During the 1980s Lake Monoun and Lake Nyos in Cameroon exploded. Lake Monoun exploded on August 15, 1984 with witnesses describing a loud noise, and a gas cloud that emanated from part of the lake. 37 people were killed, with some confusion as to the causes of skin conditions that were found on some bodies. In August of 1986, 1,700 people were killed at Lake Monoun, when it exploded, much with the same conditions as Lake Nyos.
The culprit apparently is CO2, and the disaster is termed a "limnic eruption". In a limnic eruption a lake which is situated in a volcanic field, will build up carbon dioxide which stratifies in the water, depending on whether there is high turnover of the water and on the water temperature.
Nyos and Monoun are the only two lakes in the world with the limnic explosive potential of the 1980s eruptions. The causes of the gas releases as well as the exact details involved are still clouded in lack of information, as the direct witnesses were killed. Such methods as gas venting have been attempted and seem to have prevented additional buildup of gases.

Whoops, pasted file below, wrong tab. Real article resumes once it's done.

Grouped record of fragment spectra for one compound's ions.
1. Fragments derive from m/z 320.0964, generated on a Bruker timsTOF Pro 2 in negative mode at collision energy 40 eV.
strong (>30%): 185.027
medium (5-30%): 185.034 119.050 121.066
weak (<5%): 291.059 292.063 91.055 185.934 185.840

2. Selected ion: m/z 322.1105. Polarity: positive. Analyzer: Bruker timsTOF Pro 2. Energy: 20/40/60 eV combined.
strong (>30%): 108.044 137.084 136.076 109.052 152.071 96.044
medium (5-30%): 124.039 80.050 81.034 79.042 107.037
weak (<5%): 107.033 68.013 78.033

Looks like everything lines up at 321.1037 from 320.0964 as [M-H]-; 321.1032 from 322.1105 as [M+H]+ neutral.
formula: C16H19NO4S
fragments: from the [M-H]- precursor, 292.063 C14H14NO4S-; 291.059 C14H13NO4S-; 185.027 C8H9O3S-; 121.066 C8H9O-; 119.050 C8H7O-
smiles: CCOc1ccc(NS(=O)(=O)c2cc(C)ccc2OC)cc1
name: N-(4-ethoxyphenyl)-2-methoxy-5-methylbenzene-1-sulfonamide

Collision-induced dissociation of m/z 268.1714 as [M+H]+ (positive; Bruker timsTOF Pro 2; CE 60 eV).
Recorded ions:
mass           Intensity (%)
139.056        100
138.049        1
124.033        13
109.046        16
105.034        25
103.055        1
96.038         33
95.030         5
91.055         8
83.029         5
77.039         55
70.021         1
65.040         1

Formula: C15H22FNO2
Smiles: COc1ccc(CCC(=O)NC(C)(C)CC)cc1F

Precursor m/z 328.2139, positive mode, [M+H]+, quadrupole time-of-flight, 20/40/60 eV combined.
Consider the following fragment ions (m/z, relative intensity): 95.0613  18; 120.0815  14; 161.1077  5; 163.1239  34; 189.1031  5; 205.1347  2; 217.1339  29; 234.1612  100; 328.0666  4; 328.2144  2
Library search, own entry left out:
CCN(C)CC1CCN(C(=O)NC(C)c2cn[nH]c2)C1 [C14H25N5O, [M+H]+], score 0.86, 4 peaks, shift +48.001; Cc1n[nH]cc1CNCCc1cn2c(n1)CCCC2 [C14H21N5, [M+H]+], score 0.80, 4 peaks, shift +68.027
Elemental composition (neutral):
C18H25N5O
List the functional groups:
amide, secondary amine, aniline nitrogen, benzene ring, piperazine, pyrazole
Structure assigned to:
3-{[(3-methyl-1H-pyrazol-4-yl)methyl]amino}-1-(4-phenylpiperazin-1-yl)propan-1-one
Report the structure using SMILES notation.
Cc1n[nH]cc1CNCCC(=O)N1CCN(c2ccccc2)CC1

Both lakes are situated in the Oku Volcanic Field in northwest Cameroon. This unique volcanic field consists of many recent craters and has active volcanic activity. The Oku volcanic field, which includes the Oku volcano, a stratovolcano which peaks at 9880 feet or 3011 meters. Also in the volcanic field are scoria cones and maars, which have become water filled volcanic lakes. The propensity for gases to erupt and to settle in areas in ways that are deadly is high in this region.
Carbon dioxide can escape from the volcanic area into the lake, where it can sit at the cold bottom, building up until a new venting of carbon dioxide exceeds the limits and explodes upward in a massive ball of gas. There are also interactions between the carbon dioxide and the mineral, metal and other components of the water, and even other volcanic gases that are vented, which result in deadly gas clouds which settle to lower areas, killing people and animals.
A third lake, lake Kiva, sits in the Viringu volcanic field of Rwanda, but has a warm bottom and is much deeper than Nyos or Monoun. The potential for a limnic explosion to occur there is based on high levels of Carbon and Methane gases.